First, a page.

Cognitive Behavioral Therapy
Cognitive Behavioral Therapy For The Death Of A Loved One
There is a common thought pattern following the death of a loved one that could be categorized as faulty thinking, which makes cognitive behavioral therapy, with its emphasis on isolating, challenging, and correcting faulty thinking patterns, an important piece of the grief recovery puzzle.
Actually there are many common faulty thinking patterns following the death of a loved one but the one we want to talk about here is called fortune telling, which is basically where you believe you have a crystal ball that lets you see into the future in order to perfectly predict how things are going to play out.
In the throes of grief fortune telling manifests as the idea that you’ll never be happy again, that there’s no reason to expect anything good out of life anymore, that how you’re feeling now is how you’re going to feel forever.
Beliefs exert a powerful impact on thoughts, emotions, and behavior and therefore a powerful impact on outcomes. Often what we believe will happen ends up acting as a self-fulfilling prophecy, it ends up happening because we make our behavior and the behavior of those around us line up with our beliefs.
There is no denying that after losing a loved one things can never be the same again, but the difference is that going through the process of grief recovery leaves you with a scar whereas not going through the process of grief recovery leaves you with an open wound. Those who loudly proclaim that there is no such thing as ‘grief recovery’ or ‘closure’ are often victims of fortune telling, where their beliefs that they can never be happy again, that there’s no reason to expect anything good out of life anymore, and that they’re going to feel the same way forever keep them from ever taking those difficult steps towards healing.
When we say ‘closure’ we don’t mean forgetting, we don’t even necessarily mean moving on if by moving on what is meant is ceasing to think about or love the person who has passed away. What we do mean is recognizing that loss as final and having the courage to say goodbye, both to the person and to how things were, in order to stop letting the past take up too much space in the present and future. This is closure in the Gestalt sense of the word, closure in the sense of moving all the way through the needs satisfaction cycle so that it’s possible to open up new gestalts instead of staying perpetually stuck in the old one.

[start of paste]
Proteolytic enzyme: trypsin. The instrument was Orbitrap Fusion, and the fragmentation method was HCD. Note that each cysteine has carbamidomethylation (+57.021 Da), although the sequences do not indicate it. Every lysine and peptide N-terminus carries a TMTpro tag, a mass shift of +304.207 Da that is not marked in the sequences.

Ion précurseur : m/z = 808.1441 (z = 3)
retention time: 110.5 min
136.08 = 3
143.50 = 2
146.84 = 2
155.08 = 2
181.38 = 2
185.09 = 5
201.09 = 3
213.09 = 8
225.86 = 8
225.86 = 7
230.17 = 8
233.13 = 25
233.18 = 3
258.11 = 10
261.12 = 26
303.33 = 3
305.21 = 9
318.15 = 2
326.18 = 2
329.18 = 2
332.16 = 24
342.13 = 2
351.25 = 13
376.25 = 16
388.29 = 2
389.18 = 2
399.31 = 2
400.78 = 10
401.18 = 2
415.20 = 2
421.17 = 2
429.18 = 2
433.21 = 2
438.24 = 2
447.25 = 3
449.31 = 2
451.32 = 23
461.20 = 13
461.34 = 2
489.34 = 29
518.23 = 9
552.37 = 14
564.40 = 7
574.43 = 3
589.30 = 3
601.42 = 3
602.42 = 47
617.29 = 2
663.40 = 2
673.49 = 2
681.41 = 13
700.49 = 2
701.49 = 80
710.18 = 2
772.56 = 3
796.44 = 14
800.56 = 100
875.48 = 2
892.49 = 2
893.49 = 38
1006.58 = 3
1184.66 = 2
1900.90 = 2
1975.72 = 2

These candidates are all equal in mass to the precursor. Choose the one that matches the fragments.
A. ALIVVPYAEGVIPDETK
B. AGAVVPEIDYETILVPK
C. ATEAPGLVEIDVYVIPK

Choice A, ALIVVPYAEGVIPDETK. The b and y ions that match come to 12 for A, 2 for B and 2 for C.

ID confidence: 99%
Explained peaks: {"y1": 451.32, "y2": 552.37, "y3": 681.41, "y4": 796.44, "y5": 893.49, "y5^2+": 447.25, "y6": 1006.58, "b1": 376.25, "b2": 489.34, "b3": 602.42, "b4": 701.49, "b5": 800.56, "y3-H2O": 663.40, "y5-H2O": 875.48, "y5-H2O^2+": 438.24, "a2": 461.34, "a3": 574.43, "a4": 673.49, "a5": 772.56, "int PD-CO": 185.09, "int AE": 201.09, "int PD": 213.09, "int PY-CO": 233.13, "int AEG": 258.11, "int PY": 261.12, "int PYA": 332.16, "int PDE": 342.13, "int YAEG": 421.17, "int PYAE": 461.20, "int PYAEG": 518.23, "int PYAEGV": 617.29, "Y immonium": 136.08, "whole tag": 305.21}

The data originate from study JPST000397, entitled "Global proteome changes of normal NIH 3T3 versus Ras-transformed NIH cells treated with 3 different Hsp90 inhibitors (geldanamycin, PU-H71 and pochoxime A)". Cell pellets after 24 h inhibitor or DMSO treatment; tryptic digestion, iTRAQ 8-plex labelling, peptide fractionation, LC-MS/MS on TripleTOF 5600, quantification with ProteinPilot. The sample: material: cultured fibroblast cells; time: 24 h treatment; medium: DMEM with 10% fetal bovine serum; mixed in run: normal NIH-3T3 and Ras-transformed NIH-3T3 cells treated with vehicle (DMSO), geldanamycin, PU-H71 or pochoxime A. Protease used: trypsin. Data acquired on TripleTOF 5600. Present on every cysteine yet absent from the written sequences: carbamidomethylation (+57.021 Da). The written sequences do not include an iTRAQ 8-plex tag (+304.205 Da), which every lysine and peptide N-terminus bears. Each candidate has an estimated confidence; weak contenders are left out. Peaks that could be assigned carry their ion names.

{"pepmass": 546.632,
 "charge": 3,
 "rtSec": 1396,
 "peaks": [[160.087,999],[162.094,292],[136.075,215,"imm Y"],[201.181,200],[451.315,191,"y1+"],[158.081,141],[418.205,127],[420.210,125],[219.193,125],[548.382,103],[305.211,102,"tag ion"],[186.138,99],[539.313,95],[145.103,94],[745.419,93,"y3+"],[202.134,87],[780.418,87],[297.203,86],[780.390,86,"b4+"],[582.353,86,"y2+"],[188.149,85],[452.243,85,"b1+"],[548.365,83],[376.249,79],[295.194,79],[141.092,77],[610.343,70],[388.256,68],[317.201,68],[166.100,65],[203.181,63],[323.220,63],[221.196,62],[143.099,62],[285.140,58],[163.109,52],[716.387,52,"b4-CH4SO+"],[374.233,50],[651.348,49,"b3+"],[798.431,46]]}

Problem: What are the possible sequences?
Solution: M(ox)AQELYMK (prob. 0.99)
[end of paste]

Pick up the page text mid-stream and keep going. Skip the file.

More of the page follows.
The point of cognitive behavioral therapy is to isolate the faulty thinking patterns responsible for dysfunction and then challenge them. In the context of this article, some questions to ask are:
“How can you be so sure you’ll never be happy again? Have you ever had an emotional state that lasted forever?”
“How do you know nothing good will ever come your way again? Have you ever had bad things happen to you when you thought the result would be good or good things happen to you when you thought the result would be bad?”
“Have you ever been wrong about a prediction you were sure would come true in the past? When?”
None of us can perfectly predict the future, but our thoughts, beliefs, and actions in the present can and do exert a profound influence on that future. By making room for the possibility, however small, of having a happy future where good things happen to you the first threads of that future start to be woven together.